These percentages don’t look like going away any time soon, though. And of course, Don Fabio has recently launched his Capello Index, which gives players overall percentage ratings. They’re already being used by the national press as another stick to beat him with; last week, the fact that Luke Varney was given a higher rating than Wayne Rooney was highlighted as proof that they’re nonsense.
(That said, Reg Varney would have rated higher than Rooney at the World Cup finals.)
But it’s the term ‘percentage football’ that’s really misleading. This is generally used to describe the long ball approach favoured by evil mastermind Charles Hughes, who was Director of Coaching for the FA during the 1990s. He based his policy on research carried out in the 1950s by retired RAF Wing Commander Charles Reep, who found that a high percentage of goals are scored from moves involving only three passes.
Subsequent analysis – not to mention bitter experience at successive international tournaments – has shown this approach to be deeply flawed. Even Hughes’ own statistics suggested that the higher the level of football, the higher the percentage of successful moves involving a greater number of passes.
Those two England fans who wore RAF uniforms to the England-Germany game this summer almost certainly didn’t have this intention, but their choice of outfits could be interpreted as an ironic indictment of the man who effectively formulated the method which held English football back for so long.
As it happens, I have a percentage-related theory of my own – though it’s not precisely measurable. It’s this: that the last couple of percentage points of effort are worth as much, if not more, than all the rest put together.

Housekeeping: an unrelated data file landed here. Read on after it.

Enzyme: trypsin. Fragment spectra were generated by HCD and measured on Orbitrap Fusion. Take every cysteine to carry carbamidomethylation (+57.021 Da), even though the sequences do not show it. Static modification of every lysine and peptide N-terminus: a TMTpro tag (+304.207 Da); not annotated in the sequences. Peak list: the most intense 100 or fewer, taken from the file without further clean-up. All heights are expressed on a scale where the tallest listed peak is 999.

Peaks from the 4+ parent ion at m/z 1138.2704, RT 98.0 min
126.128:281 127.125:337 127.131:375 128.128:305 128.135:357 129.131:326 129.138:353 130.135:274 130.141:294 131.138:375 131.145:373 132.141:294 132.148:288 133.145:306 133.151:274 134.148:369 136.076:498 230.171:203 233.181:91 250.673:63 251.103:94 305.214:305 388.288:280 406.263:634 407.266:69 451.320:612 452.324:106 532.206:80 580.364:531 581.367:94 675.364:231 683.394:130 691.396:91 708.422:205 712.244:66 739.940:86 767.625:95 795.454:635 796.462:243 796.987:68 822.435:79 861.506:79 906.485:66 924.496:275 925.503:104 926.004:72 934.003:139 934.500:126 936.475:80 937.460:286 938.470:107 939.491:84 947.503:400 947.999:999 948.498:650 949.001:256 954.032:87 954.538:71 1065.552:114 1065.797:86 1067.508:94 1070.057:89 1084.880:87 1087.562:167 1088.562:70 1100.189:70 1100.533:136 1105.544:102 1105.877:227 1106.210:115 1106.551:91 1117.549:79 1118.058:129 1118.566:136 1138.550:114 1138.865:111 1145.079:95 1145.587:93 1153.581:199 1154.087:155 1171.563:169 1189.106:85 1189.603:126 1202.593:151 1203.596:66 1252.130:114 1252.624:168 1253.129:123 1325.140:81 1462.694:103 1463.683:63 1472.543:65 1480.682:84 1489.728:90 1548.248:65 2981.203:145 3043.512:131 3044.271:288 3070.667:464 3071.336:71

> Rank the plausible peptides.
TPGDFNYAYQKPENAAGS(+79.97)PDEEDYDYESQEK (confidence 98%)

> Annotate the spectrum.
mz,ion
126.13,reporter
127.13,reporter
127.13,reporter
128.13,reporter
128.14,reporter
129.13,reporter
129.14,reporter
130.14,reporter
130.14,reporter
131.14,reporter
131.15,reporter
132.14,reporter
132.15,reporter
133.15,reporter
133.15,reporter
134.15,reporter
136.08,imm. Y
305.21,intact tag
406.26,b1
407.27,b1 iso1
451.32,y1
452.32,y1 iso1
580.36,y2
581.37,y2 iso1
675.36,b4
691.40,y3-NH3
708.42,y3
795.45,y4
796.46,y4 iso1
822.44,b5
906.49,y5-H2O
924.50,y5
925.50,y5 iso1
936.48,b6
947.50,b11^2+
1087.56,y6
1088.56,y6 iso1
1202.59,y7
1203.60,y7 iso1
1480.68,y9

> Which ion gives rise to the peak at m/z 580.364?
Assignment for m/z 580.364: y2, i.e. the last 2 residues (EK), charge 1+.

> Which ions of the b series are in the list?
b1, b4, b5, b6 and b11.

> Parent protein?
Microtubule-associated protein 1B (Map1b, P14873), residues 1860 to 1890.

It’s a bit like a loading progress bar on your computer; it’s all very well the counter moving up past 70%, 80%, 90%, but if it gets stuck and doesn’t make it to 100%, it’s a waste of time.
This, as I think I’ve mentioned before, is why I can’t be bothered with friendly matches; the players only give 90%, and it’s the other 10% that makes things interesting.
Fortunately, we currently have a manager and team that understand the importance of giving every last percent of effort; the recent run of five consecutive matches in which we scored during time added on indicates determination and mental strength to go the whole distance in every game.
Or if you like, to gain that vital inch of advantage over the opposition which Al Pacino’s character in Any Given Sunday describes as the difference between winning and losing.
Hmm, inches. I suppose I’ll have to explain to my daughter what they are too. They don’t teach imperial measurements at school any more, do they?
And finally… it’s just emerged that Sir Alex Ferguson tried to sign Osama Bin Laden before the transfer deadline last week. As with his recent signing Bebe, he’d never seen him play, but he’d heard a lot of people were after him.